Book Reviews

Wretched Waterpark by Kiersten White // Book Review


From New York Times bestselling author Kiersten White comes her middle grade series debut! Part Scooby Doo, part A Series of Unfortunate Events, and entirely genius! Meet the Sinister-Winterbottom twins, who solve mysteries at increasingly bizarre summer vacation destinations in the hopes of being reunited with their parents—or at the very least finally finding a good churro.

Twelve-year-old twins Theodora and Alexander and their older sister Wilhelmina Sinister-Winterbottom don’t know how they ended up with their Aunt Saffronia for an entire summer. She’s not exactly well equipped to handle children. The twins are determined to make it a good vacation, though, so when Aunt Saffronia suggests a waterpark, they hastily agree.

But Fathoms of Fun is not your typical waterpark. Instead of cabanas, guests rent mausoleums. The waterslides are gray tongues extending from horrible gargoyle faces. The few people they encounter are very, very odd. And the owner disappeared under bizarre circumstances, lost to the Cold, Unknowable Sea—the wave pool.

When Wil goes missing, rule following, cautious Alexander and competitive, brave Theo will have to work together to solve the mystery of Fathoms of Fun. But are they out of their depth?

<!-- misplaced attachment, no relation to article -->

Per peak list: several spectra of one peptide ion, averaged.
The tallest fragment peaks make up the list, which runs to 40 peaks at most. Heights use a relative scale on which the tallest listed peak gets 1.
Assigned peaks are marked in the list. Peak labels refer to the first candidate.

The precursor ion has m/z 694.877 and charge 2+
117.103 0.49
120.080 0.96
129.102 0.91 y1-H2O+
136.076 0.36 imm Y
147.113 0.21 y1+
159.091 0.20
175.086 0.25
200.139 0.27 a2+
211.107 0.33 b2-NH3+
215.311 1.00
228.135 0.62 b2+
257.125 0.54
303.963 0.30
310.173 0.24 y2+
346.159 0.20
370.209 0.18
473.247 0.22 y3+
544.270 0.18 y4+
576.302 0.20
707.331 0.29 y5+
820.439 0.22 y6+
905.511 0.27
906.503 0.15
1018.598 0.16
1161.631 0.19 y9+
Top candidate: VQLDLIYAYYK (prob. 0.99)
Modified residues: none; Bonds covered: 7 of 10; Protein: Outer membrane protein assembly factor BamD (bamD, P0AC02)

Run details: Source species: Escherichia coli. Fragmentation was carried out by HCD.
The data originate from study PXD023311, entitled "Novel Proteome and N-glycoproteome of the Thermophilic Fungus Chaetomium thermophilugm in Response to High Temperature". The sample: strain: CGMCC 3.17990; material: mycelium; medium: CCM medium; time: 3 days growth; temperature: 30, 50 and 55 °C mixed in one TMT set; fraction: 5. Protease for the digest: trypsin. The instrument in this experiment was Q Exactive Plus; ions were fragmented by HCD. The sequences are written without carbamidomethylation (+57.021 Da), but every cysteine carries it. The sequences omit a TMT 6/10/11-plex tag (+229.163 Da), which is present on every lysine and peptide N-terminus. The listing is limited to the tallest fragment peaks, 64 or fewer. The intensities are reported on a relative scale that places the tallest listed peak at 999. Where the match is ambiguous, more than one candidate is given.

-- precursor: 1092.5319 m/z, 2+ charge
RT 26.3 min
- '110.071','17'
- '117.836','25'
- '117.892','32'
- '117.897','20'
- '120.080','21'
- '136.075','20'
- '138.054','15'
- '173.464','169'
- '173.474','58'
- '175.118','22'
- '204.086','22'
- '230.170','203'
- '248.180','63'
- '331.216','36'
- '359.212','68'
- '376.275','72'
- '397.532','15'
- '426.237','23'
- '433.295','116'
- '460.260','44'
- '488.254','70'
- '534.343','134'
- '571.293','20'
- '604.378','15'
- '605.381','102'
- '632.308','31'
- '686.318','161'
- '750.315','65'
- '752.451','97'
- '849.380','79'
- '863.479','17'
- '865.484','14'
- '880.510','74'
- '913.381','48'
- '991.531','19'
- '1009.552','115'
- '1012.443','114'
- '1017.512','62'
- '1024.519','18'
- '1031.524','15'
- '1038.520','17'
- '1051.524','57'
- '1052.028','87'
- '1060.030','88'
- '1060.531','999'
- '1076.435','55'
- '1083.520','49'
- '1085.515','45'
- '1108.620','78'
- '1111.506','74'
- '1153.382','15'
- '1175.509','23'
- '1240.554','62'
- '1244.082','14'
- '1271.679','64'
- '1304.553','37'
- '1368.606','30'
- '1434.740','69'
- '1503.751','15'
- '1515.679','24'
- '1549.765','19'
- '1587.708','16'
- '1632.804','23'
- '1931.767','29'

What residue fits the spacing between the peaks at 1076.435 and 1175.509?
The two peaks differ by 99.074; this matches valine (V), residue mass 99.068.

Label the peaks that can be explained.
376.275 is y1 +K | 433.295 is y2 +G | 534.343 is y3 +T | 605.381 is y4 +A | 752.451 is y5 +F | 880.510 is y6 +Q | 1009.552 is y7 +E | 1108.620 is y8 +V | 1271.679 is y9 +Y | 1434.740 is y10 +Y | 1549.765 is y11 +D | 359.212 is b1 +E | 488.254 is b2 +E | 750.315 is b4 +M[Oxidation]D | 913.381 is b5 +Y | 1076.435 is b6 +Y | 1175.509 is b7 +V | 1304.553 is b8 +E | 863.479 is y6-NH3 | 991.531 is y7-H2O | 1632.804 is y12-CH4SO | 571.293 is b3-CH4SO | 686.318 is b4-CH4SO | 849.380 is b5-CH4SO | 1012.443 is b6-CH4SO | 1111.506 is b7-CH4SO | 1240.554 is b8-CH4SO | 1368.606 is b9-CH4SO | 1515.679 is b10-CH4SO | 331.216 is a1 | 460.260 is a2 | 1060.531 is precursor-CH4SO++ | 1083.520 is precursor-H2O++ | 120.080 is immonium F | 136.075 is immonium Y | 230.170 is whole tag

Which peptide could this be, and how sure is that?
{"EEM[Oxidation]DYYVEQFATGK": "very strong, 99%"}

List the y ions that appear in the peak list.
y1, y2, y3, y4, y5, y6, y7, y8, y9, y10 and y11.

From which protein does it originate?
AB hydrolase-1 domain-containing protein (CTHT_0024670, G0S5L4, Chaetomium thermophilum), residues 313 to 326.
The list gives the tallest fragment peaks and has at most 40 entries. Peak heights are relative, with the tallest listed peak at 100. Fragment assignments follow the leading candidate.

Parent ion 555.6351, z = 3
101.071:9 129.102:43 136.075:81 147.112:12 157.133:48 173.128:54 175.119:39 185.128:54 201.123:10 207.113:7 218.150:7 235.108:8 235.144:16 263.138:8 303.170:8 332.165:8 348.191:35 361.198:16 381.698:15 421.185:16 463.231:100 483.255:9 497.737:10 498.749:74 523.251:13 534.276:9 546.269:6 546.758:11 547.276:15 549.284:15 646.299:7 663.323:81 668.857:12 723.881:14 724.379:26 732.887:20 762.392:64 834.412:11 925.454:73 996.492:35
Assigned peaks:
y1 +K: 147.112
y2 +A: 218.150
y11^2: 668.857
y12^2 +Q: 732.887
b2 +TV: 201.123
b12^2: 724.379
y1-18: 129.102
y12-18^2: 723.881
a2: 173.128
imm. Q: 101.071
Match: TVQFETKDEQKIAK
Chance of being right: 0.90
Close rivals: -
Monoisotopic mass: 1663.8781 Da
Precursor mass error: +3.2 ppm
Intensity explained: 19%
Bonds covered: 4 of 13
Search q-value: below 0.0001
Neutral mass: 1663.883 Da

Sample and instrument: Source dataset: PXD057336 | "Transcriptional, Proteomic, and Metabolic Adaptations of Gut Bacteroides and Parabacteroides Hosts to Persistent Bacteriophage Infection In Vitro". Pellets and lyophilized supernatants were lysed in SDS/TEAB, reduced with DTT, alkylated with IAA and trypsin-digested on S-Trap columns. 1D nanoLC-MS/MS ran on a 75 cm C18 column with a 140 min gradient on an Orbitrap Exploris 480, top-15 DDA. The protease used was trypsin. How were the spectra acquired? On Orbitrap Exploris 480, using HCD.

This story is very much in the vein of the Series Of Unfortunate Events books, with a creepy, gothic feel, three normal siblings dealing with a cast of unusual characters and a strange location with a mystery to solve.

However, I think this series has potential to be more enjoyable than Unfortunate Events.It has a lighter tone, the zany characters that the siblings encountered were fun and interesting to get to know and I really liked the waterpark setting.

There’s a few mysteries to solve in this series, and not all of them are solved in this story. The mystery of the waterpark may be solved, but the sibling’s missing memory, the confusion of being suddenly packed away for the summer by their parents and the supernatural elements we encounter are not, leaving those reveals for later.

Have you read this book? Let me know in the comments!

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